ANC top six are not robots, we cannot always agree: Jessie Duarte
ANC deputy secretary-general Jessie Duarte has slammed the "narrative" about the party's top six leaders not being united.
Duarte said the "persisting narrative" could not be further from the truth, adding that holding different views did not mean division.
She was addressing an ANC briefing on Wednesday to launch a campaign to commemorate the 50th anniversary of the watershed Morogoro conference in 1969.
The campaign kicks off on Thursday evening in Ekurhuleni with a lecture by ANC treasurer-general Paul Mashatile. ANC president Cyril Ramaphosa will deliver a memorial lecture on Sunday to "celebrate the importance of what happened 50 years ago," according to Duarte.
Themed "walking in the footsteps of OR Tambo", Duarte said the event would assist the party to strengthen its renewal and unity project. She maintained that the governing party was more united than ever.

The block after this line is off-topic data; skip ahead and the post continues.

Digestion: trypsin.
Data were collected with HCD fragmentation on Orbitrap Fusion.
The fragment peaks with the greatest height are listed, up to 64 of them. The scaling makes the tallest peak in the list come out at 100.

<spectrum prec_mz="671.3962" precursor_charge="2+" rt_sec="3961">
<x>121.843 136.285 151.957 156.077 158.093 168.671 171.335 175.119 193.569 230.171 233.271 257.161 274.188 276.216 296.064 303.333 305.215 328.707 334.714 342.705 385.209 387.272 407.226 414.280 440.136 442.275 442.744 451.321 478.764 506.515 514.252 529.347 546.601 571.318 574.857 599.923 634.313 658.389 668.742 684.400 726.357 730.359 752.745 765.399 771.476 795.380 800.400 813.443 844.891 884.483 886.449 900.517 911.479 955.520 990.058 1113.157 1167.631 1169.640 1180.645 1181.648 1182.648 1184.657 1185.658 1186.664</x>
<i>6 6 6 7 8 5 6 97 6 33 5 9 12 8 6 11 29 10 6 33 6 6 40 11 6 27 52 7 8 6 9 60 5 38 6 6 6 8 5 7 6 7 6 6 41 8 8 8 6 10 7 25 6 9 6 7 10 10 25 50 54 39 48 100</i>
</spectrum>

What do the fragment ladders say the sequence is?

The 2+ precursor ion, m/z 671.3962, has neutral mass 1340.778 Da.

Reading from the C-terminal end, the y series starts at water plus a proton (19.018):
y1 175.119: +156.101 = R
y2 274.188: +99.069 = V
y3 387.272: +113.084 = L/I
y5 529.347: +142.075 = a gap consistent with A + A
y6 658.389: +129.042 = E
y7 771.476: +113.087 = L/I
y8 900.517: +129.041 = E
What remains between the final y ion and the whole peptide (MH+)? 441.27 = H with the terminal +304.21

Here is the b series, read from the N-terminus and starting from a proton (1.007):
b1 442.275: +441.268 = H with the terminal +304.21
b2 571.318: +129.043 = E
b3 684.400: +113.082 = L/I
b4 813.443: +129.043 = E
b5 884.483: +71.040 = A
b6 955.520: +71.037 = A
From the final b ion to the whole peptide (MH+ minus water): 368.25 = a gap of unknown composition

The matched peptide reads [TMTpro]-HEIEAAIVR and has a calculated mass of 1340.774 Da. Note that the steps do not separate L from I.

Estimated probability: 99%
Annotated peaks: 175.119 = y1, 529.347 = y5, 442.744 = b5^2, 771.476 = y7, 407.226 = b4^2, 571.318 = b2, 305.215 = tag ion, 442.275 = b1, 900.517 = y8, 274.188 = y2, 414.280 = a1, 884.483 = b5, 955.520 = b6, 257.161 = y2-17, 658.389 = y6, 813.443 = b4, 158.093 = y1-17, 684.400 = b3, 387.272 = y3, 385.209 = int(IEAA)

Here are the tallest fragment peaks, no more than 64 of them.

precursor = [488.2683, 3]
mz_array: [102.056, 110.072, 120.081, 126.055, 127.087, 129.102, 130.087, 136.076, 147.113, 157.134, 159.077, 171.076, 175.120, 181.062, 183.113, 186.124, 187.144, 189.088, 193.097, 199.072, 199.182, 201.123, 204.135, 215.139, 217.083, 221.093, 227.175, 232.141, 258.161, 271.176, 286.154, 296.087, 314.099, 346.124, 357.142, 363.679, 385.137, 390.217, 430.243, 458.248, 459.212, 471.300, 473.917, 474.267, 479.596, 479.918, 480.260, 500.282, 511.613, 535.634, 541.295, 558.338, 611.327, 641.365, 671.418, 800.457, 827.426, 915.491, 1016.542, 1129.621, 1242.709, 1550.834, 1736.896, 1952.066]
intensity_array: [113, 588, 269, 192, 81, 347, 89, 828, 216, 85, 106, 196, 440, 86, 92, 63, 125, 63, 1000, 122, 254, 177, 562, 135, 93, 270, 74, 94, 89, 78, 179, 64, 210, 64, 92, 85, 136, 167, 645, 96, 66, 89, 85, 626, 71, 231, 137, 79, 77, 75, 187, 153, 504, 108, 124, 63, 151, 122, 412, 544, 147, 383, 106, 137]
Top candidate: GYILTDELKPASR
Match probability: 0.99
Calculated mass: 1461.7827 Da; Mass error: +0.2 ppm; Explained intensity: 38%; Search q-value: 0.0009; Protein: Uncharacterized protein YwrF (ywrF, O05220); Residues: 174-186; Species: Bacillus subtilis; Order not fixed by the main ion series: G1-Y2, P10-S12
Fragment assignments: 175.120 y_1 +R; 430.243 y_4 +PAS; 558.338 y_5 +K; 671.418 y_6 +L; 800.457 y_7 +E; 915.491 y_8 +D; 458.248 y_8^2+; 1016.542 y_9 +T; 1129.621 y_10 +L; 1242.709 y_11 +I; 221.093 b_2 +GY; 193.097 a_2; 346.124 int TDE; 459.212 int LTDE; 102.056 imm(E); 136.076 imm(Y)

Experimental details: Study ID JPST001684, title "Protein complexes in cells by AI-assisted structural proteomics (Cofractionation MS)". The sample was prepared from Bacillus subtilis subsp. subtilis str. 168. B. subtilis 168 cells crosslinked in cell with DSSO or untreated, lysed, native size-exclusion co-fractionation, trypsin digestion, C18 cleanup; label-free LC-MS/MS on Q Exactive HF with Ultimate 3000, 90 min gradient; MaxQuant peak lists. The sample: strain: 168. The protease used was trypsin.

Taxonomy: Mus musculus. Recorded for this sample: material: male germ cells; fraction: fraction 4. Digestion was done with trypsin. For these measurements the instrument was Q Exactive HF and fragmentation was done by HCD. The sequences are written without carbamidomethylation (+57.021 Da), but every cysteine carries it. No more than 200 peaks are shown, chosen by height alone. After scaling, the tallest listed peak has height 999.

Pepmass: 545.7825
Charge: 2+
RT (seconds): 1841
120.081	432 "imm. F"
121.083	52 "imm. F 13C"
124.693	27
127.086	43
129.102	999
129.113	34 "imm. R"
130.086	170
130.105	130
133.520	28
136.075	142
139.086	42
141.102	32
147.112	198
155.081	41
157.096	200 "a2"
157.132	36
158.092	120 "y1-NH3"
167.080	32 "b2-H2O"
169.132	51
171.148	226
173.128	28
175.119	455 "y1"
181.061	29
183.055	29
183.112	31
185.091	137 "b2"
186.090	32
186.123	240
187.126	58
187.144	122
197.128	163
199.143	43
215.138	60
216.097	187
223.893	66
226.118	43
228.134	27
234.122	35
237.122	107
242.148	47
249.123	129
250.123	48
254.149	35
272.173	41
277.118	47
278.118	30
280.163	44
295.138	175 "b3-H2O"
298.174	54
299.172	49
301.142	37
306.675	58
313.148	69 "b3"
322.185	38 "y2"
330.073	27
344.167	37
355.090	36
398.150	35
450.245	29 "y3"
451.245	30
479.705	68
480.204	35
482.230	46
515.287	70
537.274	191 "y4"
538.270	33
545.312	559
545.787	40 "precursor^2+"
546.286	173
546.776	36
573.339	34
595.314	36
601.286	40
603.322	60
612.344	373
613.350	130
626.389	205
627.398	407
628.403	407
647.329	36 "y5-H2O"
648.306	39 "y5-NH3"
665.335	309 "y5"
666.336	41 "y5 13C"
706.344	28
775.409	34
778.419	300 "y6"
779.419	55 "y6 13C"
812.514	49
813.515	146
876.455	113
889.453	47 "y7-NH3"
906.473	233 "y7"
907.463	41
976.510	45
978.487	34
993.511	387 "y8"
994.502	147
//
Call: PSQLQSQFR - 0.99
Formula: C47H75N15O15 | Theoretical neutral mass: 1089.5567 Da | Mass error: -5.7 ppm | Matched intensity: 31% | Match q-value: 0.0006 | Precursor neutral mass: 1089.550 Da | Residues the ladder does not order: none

"We work together well as the top six of the ANC, but we are not robots and there are no six people who will always think the same every day. But we are guided by conference resolutions and policies and that is the central issue," she said.
"There is a narrative that talks to the fact that the ANC is not united, that says we have a Cyril Ramaphosa camp and [an] Ace Magashule camp. We say there is one ANC. There may be [a] difference of views, but we cannot ride on that narrative on a daily basis.
"We have policy on the Reserve Bank and whether or not people have views that might differ on the policy does not change the policy which remains. We encourage differing views because it does not mean there is disunity. We look [at] it as healthy debate."
Duarte also touched on an ANC review of how the party selects and elects its members to positions of leadership, both in the government and the party. She said this was a work in progress, lauding the party in KwaZulu-Natal for having already reviewed all of its municipalities.
She added that the ANC is gravely concerned about private business wrestling power from elected officials deployed in the government by the ruling party.
"What is being problematic is when it becomes clear that the direction that a particular councillor or MP of the ANC is lobbying on behalf of a particular business. We are beginning to say we cannot go on like this," she said.
"Local government has to focus its attention on service delivery and it must happen fast."